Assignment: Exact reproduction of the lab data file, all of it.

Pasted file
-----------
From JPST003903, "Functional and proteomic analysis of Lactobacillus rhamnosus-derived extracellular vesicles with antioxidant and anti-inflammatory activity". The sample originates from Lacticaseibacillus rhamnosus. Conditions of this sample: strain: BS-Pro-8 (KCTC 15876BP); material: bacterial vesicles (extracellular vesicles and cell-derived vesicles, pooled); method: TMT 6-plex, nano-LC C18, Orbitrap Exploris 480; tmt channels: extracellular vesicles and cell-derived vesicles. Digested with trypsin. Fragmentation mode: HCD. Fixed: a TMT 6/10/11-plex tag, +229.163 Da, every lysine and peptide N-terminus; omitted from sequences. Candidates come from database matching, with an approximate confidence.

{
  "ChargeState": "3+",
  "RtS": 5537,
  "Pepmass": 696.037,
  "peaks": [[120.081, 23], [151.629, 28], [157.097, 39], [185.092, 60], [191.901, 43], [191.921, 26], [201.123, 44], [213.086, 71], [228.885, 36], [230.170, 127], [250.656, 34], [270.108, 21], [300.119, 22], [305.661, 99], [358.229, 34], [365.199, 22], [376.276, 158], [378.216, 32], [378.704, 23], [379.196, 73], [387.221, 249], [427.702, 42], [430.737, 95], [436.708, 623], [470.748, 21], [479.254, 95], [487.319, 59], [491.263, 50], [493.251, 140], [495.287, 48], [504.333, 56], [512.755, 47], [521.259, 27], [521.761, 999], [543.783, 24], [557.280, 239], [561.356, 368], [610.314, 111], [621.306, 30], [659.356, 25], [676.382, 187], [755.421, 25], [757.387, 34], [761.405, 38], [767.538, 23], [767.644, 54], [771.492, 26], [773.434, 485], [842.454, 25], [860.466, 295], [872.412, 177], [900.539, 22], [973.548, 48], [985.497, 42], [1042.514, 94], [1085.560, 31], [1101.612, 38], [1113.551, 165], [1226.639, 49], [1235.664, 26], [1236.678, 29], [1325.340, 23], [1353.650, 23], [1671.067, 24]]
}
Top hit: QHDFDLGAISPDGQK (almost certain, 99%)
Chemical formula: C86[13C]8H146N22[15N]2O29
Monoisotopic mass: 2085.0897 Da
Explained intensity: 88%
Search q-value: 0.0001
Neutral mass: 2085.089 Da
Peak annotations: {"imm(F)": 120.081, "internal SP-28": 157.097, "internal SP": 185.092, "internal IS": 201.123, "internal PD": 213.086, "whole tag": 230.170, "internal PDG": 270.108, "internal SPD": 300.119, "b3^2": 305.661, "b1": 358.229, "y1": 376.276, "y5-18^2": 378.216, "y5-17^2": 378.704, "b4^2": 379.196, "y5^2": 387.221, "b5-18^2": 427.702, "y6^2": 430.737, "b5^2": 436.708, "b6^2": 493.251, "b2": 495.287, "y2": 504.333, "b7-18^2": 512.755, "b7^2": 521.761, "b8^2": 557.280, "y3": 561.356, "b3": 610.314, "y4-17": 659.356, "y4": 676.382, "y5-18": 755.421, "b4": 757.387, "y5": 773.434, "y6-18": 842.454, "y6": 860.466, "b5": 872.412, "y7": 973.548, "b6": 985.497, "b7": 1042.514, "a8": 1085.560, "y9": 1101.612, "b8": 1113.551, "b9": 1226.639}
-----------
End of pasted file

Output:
From JPST003903, "Functional and proteomic analysis of Lactobacillus rhamnosus-derived extracellular vesicles with antioxidant and anti-inflammatory activity". The sample originates from Lacticaseibacillus rhamnosus. Conditions of this sample: strain: BS-Pro-8 (KCTC 15876BP); material: bacterial vesicles (extracellular vesicles and cell-derived vesicles, pooled); method: TMT 6-plex, nano-LC C18, Orbitrap Exploris 480; tmt channels: extracellular vesicles and cell-derived vesicles. Digested with trypsin. Fragmentation mode: HCD. Fixed: a TMT 6/10/11-plex tag, +229.163 Da, every lysine and peptide N-terminus; omitted from sequences. Candidates come from database matching, with an approximate confidence.

{
  "ChargeState": "3+",
  "RtS": 5537,
  "Pepmass": 696.037,
  "peaks": [[120.081, 23], [151.629, 28], [157.097, 39], [185.092, 60], [191.901, 43], [191.921, 26], [201.123, 44], [213.086, 71], [228.885, 36], [230.170, 127], [250.656, 34], [270.108, 21], [300.119, 22], [305.661, 99], [358.229, 34], [365.199, 22], [376.276, 158], [378.216, 32], [378.704, 23], [379.196, 73], [387.221, 249], [427.702, 42], [430.737, 95], [436.708, 623], [470.748, 21], [479.254, 95], [487.319, 59], [491.263, 50], [493.251, 140], [495.287, 48], [504.333, 56], [512.755, 47], [521.259, 27], [521.761, 999], [543.783, 24], [557.280, 239], [561.356, 368], [610.314, 111], [621.306, 30], [659.356, 25], [676.382, 187], [755.421, 25], [757.387, 34], [761.405, 38], [767.538, 23], [767.644, 54], [771.492, 26], [773.434, 485], [842.454, 25], [860.466, 295], [872.412, 177], [900.539, 22], [973.548, 48], [985.497, 42], [1042.514, 94], [1085.560, 31], [1101.612, 38], [1113.551, 165], [1226.639, 49], [1235.664, 26], [1236.678, 29], [1325.340, 23], [1353.650, 23], [1671.067, 24]]
}
Top hit: QHDFDLGAISPDGQK (almost certain, 99%)
Chemical formula: C86[13C]8H146N22[15N]2O29
Monoisotopic mass: 2085.0897 Da
Explained intensity: 88%
Search q-value: 0.0001
Neutral mass: 2085.089 Da
Peak annotations: {"imm(F)": 120.081, "internal SP-28": 157.097, "internal SP": 185.092, "internal IS": 201.123, "internal PD": 213.086, "whole tag": 230.170, "internal PDG": 270.108, "internal SPD": 300.119, "b3^2": 305.661, "b1": 358.229, "y1": 376.276, "y5-18^2": 378.216, "y5-17^2": 378.704, "b4^2": 379.196, "y5^2": 387.221, "b5-18^2": 427.702, "y6^2": 430.737, "b5^2": 436.708, "b6^2": 493.251, "b2": 495.287, "y2": 504.333, "b7-18^2": 512.755, "b7^2": 521.761, "b8^2": 557.280, "y3": 561.356, "b3": 610.314, "y4-17": 659.356, "y4": 676.382, "y5-18": 755.421, "b4": 757.387, "y5": 773.434, "y6-18": 842.454, "y6": 860.466, "b5": 872.412, "y7": 973.548, "b6": 985.497, "b7": 1042.514, "a8": 1085.560, "y9": 1101.612, "b8": 1113.551, "b9": 1226.639}